Atal Bihari Vajpayee, the first Bharatiya Janata Party leader to become the country’s prime minister at the head of a coalition government, was an exceptional man in more senses than one. He was a member of the Sangh Parivar, with all the baggage that goes with it, and yet surmounted the narrow view of history and mission of the Rashtriya Swayamsevak Sangh to rule a diverse country.

His poetic gift gave him the vocabulary to pull at the heartstrings of his fellow citizens, and as he coped with the difficult task of governing a coalition, it was his humanism that held sway in domestic and foreign affairs. And it was this quality that helped him overcome the contradictions between the BJP’s philosophy and the needs of governing a multi-religious, multi-ethnic and multilingual country.

Two examples will suffice. His call to resolve the problems of Kashmir on the basis of insaniyat (humanism) resonated then and for years after he became incapacitated. And on Indo-Pakistani relations, he left a permanent mark by undertaking the famous bus journey to Lahore in 1999 and visit the memorials of Pakistani nationhood to underline the point that though he belonged to the BJP, a votary of akhand Bharat (un-partitioned India), he fully accepted Pakistan’s nationhood.

As The Statesman’s political correspondent, I used to meet Vajpayee often when he served as the Janata Government’s foreign minister between 1977 and 1979. The newly-formed dispensation of many opposition parties came together after the spectacular defeat of Indira Gandhi in the election called after the Emergency. But the Janata Party bickered before it broke up and he once told me as factionalism grew from bad to worse, “I say, it might be better if Indira would return to power.”

The Vajpayee tragedy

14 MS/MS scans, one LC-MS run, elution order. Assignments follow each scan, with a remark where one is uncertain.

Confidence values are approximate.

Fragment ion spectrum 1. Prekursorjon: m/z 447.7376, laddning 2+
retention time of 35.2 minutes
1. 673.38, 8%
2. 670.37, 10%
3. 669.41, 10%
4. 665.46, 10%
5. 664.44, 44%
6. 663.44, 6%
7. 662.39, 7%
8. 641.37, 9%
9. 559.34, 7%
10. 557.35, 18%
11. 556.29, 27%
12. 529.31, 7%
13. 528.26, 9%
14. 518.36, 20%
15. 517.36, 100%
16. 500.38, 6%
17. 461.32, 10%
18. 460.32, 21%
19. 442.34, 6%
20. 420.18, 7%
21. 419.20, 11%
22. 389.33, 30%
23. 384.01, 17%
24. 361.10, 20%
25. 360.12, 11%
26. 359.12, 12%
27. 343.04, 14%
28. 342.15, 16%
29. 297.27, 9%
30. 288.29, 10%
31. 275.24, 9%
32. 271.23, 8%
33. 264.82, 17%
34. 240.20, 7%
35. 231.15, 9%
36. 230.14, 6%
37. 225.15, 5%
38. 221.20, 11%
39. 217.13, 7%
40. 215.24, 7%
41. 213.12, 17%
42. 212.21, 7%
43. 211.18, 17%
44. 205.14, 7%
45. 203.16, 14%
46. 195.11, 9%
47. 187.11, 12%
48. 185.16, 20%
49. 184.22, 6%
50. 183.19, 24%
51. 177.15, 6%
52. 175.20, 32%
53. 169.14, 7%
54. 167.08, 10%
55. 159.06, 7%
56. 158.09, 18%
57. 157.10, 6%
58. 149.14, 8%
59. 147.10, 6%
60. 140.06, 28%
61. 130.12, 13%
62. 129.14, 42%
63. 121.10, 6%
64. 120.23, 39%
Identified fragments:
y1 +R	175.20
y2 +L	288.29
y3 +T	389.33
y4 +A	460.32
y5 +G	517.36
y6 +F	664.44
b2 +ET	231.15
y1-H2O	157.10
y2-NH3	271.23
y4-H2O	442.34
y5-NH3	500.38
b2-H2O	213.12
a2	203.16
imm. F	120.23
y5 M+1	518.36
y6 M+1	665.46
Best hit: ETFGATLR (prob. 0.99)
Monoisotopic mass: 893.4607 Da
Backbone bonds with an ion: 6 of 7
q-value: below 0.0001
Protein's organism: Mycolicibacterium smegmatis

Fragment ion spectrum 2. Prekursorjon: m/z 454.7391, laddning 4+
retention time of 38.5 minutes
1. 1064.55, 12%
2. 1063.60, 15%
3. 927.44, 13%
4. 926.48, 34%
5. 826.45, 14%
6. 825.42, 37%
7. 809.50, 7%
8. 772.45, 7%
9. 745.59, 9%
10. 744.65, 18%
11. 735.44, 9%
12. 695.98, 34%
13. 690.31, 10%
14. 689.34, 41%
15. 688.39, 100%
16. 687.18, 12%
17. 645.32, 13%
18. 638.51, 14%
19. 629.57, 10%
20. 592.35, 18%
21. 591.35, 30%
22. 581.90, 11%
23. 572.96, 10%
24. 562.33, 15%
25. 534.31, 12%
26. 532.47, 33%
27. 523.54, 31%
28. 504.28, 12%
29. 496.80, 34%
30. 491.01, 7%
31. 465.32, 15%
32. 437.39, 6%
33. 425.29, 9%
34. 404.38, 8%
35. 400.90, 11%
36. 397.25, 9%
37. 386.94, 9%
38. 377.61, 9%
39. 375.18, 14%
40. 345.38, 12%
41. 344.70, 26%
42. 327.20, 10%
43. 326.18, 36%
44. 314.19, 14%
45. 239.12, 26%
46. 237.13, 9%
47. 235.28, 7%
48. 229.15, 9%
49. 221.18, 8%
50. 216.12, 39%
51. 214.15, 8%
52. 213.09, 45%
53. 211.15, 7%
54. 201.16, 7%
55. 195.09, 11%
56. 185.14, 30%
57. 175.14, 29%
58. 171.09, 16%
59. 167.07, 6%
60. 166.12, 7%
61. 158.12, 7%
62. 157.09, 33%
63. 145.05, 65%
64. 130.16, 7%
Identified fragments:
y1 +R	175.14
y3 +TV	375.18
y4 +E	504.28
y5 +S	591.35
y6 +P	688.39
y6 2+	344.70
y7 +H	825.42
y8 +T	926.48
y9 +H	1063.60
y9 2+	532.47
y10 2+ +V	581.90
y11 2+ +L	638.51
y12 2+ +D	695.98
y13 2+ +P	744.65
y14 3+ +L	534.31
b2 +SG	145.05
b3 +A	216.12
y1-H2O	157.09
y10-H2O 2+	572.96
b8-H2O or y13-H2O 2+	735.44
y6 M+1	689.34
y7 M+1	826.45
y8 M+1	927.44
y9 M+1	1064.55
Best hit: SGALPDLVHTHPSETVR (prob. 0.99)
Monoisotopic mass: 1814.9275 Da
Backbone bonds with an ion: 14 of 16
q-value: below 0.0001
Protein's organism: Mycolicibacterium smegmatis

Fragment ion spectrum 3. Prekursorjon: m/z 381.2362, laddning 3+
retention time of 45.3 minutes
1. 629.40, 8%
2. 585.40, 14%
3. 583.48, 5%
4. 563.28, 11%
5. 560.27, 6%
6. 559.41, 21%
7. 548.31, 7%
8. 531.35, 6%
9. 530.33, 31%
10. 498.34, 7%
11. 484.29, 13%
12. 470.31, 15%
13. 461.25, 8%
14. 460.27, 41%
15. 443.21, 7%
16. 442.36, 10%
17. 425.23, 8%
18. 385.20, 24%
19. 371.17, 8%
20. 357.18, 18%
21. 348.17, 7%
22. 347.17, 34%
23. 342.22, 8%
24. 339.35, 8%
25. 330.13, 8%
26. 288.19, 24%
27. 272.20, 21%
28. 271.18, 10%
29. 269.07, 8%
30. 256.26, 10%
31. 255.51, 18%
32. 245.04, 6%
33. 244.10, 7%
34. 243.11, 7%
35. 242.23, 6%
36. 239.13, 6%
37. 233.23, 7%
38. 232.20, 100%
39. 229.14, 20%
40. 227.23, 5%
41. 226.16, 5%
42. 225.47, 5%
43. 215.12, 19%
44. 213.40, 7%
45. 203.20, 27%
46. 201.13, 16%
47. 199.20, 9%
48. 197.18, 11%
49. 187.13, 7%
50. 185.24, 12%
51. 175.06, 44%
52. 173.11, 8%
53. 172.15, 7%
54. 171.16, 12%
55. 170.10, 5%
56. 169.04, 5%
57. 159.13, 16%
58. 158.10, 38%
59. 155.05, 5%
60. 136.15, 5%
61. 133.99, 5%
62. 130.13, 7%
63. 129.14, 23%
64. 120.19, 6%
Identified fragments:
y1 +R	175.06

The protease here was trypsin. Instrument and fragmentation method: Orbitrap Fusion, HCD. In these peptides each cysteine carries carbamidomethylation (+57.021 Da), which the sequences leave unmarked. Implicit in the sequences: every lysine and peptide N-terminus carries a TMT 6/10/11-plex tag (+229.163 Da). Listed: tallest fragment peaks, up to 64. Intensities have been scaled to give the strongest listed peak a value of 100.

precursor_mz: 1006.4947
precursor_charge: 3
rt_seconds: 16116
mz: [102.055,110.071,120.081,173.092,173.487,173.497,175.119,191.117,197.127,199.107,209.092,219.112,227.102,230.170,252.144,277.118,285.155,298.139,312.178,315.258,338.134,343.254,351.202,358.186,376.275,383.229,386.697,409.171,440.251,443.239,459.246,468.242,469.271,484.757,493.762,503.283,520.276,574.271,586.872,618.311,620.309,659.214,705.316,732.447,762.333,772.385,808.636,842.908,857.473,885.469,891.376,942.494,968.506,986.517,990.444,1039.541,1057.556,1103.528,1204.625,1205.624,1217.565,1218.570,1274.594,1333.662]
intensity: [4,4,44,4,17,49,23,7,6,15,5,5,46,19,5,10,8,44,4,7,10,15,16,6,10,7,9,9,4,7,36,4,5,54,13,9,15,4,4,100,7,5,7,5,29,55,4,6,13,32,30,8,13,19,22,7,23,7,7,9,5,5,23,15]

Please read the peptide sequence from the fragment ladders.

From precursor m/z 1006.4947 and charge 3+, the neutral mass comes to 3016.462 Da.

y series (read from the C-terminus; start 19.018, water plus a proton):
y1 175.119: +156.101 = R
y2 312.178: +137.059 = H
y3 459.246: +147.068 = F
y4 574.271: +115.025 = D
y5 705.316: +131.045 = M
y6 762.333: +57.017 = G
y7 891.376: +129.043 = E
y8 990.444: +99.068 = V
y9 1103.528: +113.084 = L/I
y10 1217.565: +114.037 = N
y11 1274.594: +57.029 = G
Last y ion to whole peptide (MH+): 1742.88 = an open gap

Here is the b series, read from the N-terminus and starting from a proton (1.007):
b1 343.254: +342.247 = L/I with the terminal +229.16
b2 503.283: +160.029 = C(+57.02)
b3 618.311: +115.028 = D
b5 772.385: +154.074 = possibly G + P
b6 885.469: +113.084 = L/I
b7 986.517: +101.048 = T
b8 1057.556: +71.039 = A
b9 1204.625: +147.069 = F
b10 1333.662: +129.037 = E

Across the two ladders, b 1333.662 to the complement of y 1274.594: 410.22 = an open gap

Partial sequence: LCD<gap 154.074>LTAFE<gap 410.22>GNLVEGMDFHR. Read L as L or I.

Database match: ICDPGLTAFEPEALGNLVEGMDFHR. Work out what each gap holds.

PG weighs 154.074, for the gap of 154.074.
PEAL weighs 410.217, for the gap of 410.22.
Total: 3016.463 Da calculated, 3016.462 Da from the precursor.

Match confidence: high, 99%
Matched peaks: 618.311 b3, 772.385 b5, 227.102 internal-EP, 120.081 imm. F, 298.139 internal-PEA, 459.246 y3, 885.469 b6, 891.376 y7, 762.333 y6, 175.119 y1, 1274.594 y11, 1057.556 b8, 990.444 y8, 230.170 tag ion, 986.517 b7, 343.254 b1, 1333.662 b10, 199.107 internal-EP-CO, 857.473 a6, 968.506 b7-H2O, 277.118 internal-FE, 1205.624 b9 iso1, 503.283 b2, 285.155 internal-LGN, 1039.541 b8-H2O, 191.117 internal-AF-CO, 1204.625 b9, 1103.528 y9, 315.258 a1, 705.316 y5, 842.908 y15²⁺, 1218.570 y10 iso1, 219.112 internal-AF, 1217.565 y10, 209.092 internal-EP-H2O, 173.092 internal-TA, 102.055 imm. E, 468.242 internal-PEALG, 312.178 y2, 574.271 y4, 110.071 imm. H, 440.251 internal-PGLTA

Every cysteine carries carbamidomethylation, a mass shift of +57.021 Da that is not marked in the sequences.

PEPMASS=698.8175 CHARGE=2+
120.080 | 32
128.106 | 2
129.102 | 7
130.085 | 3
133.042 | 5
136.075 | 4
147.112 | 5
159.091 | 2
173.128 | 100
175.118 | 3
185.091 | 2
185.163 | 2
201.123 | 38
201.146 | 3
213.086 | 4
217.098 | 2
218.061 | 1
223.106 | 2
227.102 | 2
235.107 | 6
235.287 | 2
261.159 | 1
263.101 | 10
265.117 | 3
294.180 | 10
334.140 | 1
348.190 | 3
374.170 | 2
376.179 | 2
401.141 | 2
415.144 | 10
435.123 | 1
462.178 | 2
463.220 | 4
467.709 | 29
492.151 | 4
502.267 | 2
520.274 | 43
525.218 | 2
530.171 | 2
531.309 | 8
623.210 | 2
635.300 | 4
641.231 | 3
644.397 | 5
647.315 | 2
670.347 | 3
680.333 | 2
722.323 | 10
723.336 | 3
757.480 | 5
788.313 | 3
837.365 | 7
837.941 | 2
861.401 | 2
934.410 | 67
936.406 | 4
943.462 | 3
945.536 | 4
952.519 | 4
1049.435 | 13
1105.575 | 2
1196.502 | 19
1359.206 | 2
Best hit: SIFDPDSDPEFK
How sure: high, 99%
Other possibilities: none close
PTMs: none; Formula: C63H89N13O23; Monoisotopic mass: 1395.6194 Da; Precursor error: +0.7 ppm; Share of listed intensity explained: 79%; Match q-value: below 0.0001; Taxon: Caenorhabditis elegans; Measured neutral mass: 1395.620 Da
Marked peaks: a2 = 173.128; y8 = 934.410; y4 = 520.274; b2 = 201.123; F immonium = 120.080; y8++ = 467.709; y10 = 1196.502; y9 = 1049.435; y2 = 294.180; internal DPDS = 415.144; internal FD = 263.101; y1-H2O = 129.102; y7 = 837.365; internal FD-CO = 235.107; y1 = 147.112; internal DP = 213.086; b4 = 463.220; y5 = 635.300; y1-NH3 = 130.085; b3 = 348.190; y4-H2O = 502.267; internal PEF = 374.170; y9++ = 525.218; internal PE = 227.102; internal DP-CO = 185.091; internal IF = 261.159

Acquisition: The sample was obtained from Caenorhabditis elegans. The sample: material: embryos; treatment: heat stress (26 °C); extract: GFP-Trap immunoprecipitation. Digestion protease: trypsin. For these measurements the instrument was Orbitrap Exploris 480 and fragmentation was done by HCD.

Vajpayee’s exceptional qualities shine in contrast to today’s dispensation, with the BJP forming its first majority government under Narendra Modi. Prime Minister Modi did make a dramatic air dash to Lahore to meet his Pakistani counterpart Nawaz Sharif, an initiative lost in the usual name-calling. And his party men’s call invoking Vajpayee’s insaniyat fails to resonate in Kashmir.

This brings me to the crux of Vajpayee’s tragedy: his relatively short reign did not permit him to reconcile the rough edges of the BJP’s, and its mentor RSS’s, philosophy to the compulsions of governing India. We see the consequences of the unbridled propagation of the Sangh’s edicts nearly every day: the murders and lynching of Dalits and Muslims in the name of cow protection; bending research organisations and colleges to the compulsions of Hindutva, seeking greater control and indoctrination over schools through scandalous textbooks, reordering national icons to suit Sangh Parivar prejudices, with the maker of modern democratic India, Jawaharlal Nehru, banished to the shadows.

Sangh Parivar supporters say they are not dividing India when every second initiative they take does precisely that. BJP leaders say that the state of Dalits is an old problem and blame the Congress governments of the past for it. So it is, but what has changed is the atmosphere the new dispensation has created in which cow protectors feel empowered to lynch and kill Dalits and Muslims. And it takes a month for Prime Minister Modi publicly to decry the horrors.

Again, the BJP says the Congress put cow protection laws on statute books. But Congress governments winked at the law, as Dalit spokesmen point out, instead of creating an environment in which Dalits and Muslims are killed for consuming or transporting beef.

Brilliant orator

The salient point in bringing up these examples is that, contrary to the present BJP rule, Vajpayee’s rule was guided by a less draconian notion of bringing to fruition the RSS variety of Ram rajya. It is, of course, true that the RSS used the opportunity of the BJP coming to power at the Centre for the first time to plant its men and women in the government apparatus. These sleeping subversives, if they may be so called, in the decade of Congress rule after Vajpayee came to life following Modi’s rise.

Although Modi is no mean crowd puller and unerringly knows which buttons to push to charm crowds, Vajpayee’s oratory was of a different and higher order. His Hindi diction was superb, often lit up by poetic interludes, and the cadence of his sentences was unmatched.

It is a miracle that the Sangh Parivar reared a man of Vajpayee’s qualities. I shall treasure my frank exchanges with him. His humanism will live on.

S Nihal Singh wrote this piece for, in August 2016. He died in April.